Patty Scheibmeir, a product developer observing the group, quickly jotted an idea on a paper plate sitting in front of her. But before the stuffed crust would see the light of day, the experiment was temporarily killed 13 times as the crust kept splitting open. It took 3 years to get it right.

However, once stuffed crust debuted in 1995, it proved so popular that its first limited six-week trial sold out in four weeks. Sales of stuffed crust reached $300 million in sales after just a year and cemented the pizza as one of the most popular Pizza Hut staples. 

A genius commercial featuring Donald Trump and his first ex-wife, Ivana, played a big part as we’ll see later on.


pizza-hut-stuffed-crust-pizzaSource 

The Edge pizza

With an abundance of toppings all the way to the edge of the pizza, The Edge was a popular choice introduced in 1997.

It was a thin pizza and offered another option to everyone who didn’t like plain crust or any crust at all.

Pizza Hut noted that it was hard to hold onto a pizza with no crust, so they cut it into 16 pieces and made the whole experience very “snackable”. It made pieces easy to grab and eat in just a few bites.

Pizza Hut brought back The Edge in 2021 for a limited amount of time as a part of the brand’s “Newstalgia” campaign.

David Graves, general manager of Pizza Hut US said: “The Edge is a pizza our customers constantly ask us to bring back. Anyone who loves thin-crust pizzas loaded with toppings will love the Edge.”

The Dippin’ Strips pizza

The Dippin’ Strips is a pizza cut into small strips that can be dipped into a number of sauces.

It was created in 2005, after Pizza Hut discovered that 57% of pizza-eaters like to dip their pizza into sauces.

Pizza Hut redesigned the basic pizza and sliced it into 16 rectangular strips, which were perfect for dipping into one of the three popular sauces that came with the pizza: marinara, ranch, and garlic.

Tom James, Pizza Hut chief marketing officer at the time, said: "The fact is, triangle slices just don't fit well into a cup of sauce. Dippin' Strips pizza has been 'dippinomically' designed for dipping. There's nothing complicated about it, you just...dip."

The P’zone

The P’zone is a toasted parmesan pizza crust filled with pizza toppings and melted cheese, baked calzone-style, and served with marinara dipping sauce. It’s smaller than a typical calzone and as pizza hut says “not meant to be shared”.

It was introduced in 2002, but it’s more interesting to see when Pizza Hut decided to bring the popular option back.

The first time was in 2011, while the recession was still being felt in the US. Kurt Kane, chief marketing officer at Pizza Hut at the time, said: "When it comes to unmatched taste at a great price, it doesn't get any better than the $5 P'Zone at Pizza Hut – unless we just give it away. And that's exactly what we're doing. We know that our customers continue to face tough spending decisions in an uncertain economy, so we've decided to reward those who 'like' us on Facebook or sign up for our email program with a delicious free P'Zone when they order a pizza online.”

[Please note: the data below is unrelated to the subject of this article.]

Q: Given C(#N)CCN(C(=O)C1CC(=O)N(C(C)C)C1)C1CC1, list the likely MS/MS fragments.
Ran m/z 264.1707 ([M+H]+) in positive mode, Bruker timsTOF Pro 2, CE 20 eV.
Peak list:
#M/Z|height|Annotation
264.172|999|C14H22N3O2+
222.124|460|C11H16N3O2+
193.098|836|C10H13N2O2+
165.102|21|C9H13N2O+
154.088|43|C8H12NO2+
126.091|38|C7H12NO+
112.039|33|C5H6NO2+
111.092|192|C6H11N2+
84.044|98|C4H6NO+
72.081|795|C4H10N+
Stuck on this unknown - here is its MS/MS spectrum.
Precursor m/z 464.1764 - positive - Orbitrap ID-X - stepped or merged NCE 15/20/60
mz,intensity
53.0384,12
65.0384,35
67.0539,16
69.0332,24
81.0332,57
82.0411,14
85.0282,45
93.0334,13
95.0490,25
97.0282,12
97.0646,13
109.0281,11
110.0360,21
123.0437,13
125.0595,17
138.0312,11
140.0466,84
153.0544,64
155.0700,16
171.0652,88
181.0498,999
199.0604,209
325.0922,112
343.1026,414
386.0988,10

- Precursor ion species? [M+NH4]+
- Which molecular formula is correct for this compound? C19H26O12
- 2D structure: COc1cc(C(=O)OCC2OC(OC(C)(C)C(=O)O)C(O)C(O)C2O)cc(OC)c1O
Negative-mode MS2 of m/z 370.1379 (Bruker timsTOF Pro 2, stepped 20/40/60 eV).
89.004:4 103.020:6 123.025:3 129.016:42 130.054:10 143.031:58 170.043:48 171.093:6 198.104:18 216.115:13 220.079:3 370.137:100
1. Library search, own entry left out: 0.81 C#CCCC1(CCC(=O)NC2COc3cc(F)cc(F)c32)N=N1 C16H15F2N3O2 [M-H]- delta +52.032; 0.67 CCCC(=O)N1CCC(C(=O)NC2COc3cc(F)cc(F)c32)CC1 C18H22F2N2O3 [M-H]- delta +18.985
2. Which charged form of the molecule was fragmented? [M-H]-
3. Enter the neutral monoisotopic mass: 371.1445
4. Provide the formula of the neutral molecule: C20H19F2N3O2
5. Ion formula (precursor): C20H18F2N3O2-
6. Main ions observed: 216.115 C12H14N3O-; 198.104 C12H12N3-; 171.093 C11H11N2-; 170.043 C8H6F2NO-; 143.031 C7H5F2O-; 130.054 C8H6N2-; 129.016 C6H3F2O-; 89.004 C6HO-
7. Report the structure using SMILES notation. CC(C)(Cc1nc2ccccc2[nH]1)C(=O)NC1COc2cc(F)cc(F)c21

The P’zone was reintroduced for the second time in 2019. Pizza Hut added it to their $5 lineup for a limited amount of time, just as Domino’s was having success with its $5.99 mix and match deals.

P’zone is seen as a great price/value product and Marianne Radley, Pizza Hut’s chief brand officer at the time, even admitted that franchisees take a little margin loss on a promotion like this. She added that the margin loss is going to be outweighed by the positives: the excitement the product creates and its ability to bring customers back who maybe walked away from the brand.

The traditional Hand-Tossed pizza

There’s really not much to say about the traditional pizza, except that Pizza Hut was able to wait until 1988 before the demand for a traditional pizza made it a worthy addition. They revamped the recipe in 2014, promising a "lighter, airier crust topped with real cheese made from mozzarella and brushed with a garlic buttery flavor". 

The Plant-Based pizza

In 2021 Pizza Hut partnered with Beyond Meat to create a plant-based pepperoni pizza. 

Dariush Ajami, Chief Innovation Officer at Beyond Meat, released a statement: “We know there is strong consumer demand for pepperoni, and we’re thrilled to unveil a game-changing plant-based pepperoni topping as the next chapter in our innovation-focused partnership with Pizza Hut.”

In this case, it’s not just about catering to vegetarians and vegans, but about creating a substitute for meat-based pizzas for a growing number of ecologically aware people. 

Beyond Meat said that they’re confident that the alternative offers the same experience and taste as Pizza Hut’s classic pepperoni.

Localized pizzas

Pizza Hut has a long history of pizzas adapted to local tastes that created some wonderful and some truly weird combinations. Let’s take a look at just a few.

When the first Pizza Hut restaurant opened in Russia (in Moscow) in 1990, the most popular choice on the menu was the “Moskva”. It was a pizza topped with sardines, tuna, mackerel, salmon, and onion.

The most recent offering by Pizza Hut in India, another huge market, is an extended menu of 15 localized pizzas derived from regional tastes that the locals love - such as Sev puri, Chettinadu paneer, and Chicken achari.

There were also many curious failed attempts, such as Cheeseburger Crust pizza in the UK, Marmite pizza in Australia, and Durian pizza in China.

pizza-hut-cheeseburger-crust-pizzaSource

As you can see, Pizza Hut was never afraid of new products and food innovations. Many of them took advantage of a customer-based opportunity and were quite successful.